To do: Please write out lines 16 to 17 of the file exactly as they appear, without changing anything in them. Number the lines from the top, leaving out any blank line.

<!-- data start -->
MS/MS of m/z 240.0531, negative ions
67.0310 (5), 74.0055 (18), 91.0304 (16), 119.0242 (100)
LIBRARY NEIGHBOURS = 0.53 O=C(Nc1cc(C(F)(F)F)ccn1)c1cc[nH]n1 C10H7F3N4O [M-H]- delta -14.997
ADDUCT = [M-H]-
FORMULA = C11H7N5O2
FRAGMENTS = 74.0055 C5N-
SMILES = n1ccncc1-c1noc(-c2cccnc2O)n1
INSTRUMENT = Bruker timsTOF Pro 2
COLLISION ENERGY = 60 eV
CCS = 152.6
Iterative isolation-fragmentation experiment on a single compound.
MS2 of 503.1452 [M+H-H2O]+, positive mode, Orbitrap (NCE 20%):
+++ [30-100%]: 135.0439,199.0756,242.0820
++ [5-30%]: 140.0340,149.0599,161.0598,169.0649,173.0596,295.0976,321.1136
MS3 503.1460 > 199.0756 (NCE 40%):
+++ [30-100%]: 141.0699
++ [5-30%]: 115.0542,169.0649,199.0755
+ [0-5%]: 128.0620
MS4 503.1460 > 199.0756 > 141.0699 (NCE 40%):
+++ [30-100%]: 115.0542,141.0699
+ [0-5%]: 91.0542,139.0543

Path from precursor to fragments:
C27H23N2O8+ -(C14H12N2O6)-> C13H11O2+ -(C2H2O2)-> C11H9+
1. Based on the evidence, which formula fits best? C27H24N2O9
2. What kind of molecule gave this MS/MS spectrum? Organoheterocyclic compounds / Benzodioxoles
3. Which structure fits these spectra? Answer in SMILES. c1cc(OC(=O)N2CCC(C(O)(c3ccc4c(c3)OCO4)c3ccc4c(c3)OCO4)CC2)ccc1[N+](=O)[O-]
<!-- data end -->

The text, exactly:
+++ [30-100%]: 141.0699
++ [5-30%]: 115.0542,169.0649,199.0755